Early last month Crown Prince Mohammed bin Salman of Saudi Arabia moved to consolidate power, arresting senior princes, the wealthy, and former government leaders under the banner of a new anti-corruption campaign.
The high profile prisoners were held inside the Ritz-Carlton Riyadh. All guests on property were unilaterally kicked out, reservations dishonored. A second Marriott was commandeered by the Saudi government as well.
Ritz-Carlton Riyadh, Credit: Ritz-Carlton
Here are photos from inside the Ritz-Carlton prison.
— Ryan Grim (@ryangrim) November 6, 2017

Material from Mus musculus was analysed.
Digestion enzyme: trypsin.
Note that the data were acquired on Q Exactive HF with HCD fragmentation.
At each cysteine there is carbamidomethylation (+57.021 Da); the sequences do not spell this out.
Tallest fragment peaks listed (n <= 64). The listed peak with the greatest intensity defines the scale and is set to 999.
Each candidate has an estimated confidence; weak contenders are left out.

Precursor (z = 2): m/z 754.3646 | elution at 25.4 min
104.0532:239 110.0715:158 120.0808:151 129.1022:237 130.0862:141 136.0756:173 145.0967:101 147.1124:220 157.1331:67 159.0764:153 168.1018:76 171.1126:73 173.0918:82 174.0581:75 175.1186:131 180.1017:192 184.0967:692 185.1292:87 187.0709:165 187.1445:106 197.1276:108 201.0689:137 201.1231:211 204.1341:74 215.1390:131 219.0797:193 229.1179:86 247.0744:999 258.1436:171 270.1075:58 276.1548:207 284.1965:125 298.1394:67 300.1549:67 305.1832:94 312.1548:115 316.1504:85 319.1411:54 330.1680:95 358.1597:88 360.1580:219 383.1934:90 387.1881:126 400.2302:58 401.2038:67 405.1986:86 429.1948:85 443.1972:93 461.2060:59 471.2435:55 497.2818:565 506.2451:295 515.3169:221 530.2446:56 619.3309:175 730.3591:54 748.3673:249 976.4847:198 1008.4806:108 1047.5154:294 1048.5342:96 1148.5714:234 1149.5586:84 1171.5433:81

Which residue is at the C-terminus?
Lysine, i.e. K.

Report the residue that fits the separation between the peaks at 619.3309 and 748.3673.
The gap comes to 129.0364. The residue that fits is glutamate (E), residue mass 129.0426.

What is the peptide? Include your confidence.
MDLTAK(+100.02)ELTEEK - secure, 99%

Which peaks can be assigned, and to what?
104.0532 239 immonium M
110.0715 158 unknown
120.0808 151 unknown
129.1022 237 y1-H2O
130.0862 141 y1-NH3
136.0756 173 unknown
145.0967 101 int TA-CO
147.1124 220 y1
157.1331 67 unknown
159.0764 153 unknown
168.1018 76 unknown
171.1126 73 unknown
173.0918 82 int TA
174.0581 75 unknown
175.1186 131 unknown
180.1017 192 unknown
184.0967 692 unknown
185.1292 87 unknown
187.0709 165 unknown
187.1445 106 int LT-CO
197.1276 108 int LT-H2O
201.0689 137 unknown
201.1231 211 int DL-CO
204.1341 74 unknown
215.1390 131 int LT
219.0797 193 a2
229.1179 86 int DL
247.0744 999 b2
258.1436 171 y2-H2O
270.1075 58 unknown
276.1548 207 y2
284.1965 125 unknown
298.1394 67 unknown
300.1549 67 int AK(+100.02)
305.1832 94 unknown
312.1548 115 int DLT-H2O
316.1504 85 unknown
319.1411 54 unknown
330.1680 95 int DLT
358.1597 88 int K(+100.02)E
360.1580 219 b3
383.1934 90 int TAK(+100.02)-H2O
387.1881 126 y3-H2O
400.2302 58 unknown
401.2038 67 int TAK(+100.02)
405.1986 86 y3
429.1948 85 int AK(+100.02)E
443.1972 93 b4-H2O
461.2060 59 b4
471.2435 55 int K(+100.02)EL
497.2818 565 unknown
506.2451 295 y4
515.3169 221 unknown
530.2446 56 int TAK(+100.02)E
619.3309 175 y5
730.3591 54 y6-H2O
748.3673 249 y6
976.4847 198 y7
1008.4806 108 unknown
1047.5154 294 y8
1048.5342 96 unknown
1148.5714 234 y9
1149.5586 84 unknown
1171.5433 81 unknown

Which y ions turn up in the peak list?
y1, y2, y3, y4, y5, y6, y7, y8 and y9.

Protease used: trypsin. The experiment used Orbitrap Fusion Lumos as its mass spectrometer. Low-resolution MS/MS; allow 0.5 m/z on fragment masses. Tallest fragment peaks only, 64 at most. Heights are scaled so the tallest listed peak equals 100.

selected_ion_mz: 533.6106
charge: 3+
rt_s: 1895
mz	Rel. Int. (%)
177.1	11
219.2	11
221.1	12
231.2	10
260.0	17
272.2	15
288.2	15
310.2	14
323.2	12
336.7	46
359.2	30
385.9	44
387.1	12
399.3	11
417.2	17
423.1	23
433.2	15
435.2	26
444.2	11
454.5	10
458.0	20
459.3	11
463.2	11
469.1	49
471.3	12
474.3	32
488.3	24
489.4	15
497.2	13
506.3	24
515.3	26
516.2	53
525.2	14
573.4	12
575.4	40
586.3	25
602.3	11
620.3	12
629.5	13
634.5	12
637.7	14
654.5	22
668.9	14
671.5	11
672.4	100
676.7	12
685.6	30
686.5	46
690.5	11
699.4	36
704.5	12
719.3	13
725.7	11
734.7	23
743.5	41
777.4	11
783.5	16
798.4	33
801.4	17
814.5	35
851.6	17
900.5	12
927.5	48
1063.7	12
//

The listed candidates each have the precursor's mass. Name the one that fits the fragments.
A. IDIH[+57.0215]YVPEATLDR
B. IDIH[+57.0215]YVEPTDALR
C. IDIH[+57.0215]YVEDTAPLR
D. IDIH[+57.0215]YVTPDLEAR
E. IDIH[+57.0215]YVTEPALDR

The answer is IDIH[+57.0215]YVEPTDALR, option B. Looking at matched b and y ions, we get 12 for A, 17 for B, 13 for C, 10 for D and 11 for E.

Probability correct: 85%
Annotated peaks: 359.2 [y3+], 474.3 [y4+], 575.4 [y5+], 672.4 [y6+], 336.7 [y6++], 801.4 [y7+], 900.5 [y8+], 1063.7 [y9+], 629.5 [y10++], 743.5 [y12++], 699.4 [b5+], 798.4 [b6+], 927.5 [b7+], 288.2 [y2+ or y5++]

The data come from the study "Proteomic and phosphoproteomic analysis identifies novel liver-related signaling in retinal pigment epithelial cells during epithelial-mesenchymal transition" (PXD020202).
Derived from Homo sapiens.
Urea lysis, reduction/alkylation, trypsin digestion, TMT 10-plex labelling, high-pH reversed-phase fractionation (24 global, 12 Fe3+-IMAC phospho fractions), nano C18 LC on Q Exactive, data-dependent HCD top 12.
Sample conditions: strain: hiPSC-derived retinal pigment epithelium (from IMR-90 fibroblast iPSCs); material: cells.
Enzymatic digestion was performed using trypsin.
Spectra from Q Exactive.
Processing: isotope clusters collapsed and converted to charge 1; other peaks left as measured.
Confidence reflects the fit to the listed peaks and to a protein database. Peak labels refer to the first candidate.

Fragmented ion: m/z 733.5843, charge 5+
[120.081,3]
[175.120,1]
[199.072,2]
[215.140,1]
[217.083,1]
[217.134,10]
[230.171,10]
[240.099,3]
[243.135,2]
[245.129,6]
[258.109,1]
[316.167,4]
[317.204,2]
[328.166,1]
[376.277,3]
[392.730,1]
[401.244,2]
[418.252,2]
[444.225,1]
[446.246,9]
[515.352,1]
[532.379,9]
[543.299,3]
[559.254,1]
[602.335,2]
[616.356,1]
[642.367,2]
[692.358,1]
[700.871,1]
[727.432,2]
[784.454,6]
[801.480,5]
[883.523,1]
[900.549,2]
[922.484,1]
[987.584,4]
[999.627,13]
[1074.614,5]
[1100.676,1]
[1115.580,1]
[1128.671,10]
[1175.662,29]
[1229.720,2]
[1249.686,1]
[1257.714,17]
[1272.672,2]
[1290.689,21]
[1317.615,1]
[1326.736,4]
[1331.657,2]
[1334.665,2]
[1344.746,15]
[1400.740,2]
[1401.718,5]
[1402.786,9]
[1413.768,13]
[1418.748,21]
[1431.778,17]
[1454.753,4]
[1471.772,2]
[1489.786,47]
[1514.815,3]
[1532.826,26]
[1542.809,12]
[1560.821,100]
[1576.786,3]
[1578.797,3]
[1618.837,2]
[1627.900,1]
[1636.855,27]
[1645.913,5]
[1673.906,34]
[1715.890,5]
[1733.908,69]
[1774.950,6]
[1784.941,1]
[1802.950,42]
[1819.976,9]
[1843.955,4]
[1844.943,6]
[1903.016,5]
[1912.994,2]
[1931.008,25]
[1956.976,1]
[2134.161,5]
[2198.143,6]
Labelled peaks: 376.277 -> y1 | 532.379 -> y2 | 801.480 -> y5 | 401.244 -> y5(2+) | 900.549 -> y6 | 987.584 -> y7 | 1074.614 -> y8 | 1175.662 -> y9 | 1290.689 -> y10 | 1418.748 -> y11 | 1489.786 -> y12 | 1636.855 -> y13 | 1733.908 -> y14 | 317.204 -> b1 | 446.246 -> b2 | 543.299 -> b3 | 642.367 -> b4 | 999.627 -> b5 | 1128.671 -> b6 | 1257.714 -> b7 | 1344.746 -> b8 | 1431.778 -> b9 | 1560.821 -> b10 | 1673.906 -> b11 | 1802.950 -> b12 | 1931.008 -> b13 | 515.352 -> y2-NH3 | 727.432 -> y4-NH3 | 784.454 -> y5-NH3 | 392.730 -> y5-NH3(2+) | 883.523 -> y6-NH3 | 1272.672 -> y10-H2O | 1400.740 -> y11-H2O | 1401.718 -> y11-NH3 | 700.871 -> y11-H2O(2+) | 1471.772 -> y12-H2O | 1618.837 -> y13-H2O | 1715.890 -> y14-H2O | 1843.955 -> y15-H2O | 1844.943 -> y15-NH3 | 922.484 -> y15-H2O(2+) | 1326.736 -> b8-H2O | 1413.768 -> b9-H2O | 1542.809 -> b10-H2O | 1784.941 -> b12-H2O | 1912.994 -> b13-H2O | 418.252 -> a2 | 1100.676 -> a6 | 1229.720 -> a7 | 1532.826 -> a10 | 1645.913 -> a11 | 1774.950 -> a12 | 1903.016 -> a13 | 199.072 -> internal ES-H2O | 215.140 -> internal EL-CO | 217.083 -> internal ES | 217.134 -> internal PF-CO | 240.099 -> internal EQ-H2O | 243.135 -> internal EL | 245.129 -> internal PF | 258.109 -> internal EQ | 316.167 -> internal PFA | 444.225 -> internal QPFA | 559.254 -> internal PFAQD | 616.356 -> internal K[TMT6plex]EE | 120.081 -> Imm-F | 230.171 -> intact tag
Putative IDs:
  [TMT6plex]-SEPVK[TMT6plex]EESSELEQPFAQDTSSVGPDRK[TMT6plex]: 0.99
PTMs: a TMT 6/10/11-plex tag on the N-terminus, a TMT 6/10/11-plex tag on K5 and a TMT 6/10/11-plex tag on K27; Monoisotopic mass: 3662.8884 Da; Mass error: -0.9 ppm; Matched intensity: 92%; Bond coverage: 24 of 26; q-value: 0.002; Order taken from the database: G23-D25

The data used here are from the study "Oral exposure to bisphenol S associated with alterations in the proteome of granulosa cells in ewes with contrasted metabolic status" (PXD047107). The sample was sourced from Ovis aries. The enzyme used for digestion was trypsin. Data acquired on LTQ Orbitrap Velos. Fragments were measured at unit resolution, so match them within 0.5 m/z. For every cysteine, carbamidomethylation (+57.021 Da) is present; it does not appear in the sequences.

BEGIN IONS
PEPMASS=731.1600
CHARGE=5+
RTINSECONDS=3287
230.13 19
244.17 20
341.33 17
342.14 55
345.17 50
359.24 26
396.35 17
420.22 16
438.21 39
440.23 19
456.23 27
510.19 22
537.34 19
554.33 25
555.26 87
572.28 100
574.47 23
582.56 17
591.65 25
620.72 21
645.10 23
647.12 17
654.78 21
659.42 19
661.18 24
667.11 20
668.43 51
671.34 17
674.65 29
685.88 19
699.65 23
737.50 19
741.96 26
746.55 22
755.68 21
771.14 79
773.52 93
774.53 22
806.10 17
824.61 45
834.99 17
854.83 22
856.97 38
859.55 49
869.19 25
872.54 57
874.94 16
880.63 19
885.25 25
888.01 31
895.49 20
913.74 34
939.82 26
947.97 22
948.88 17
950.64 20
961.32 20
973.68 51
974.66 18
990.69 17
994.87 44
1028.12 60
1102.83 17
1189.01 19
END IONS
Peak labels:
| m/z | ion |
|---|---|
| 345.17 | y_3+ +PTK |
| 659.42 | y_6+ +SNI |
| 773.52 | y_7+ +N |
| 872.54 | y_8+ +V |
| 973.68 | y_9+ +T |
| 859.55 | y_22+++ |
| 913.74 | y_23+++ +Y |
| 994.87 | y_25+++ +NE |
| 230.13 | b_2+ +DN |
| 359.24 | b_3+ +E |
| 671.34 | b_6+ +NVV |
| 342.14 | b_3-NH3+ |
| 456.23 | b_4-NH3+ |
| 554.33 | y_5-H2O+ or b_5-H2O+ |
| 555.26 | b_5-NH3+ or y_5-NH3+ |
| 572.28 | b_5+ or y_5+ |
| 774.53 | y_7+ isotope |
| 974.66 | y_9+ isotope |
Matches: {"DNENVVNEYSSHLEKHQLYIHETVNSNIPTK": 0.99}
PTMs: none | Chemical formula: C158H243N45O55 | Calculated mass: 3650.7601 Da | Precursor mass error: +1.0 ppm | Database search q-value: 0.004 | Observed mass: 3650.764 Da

The hotel still shows unavailable for guest reservations for most of January. Oddly there’s one night where the property appears to be open for bookings.
Reportedly one of the prisoners at the Ritz-Carlton, Major general Ali Alqahtani, died from electric shocks on December 12. That gives new meaning to the Ritz-Carlton daily line up at that property. I don’t think it’s what Marriott had in mind when introducing experiential redemption ‘Moments’.
Politico‘s Jake Sherman asks how the Ritz-Carlton Riyadh can keep its flag. Goodness knows the Sheraton in Basra was bombed and the Sheraton Baghdad attacked 14 years ago, but those were ‘rogue’ Sheratons continuing to operate with the name even though they had no relationship with Starwood as a result of US sanctions on Iraq from the first Gulf war.
(HT: Larry L.)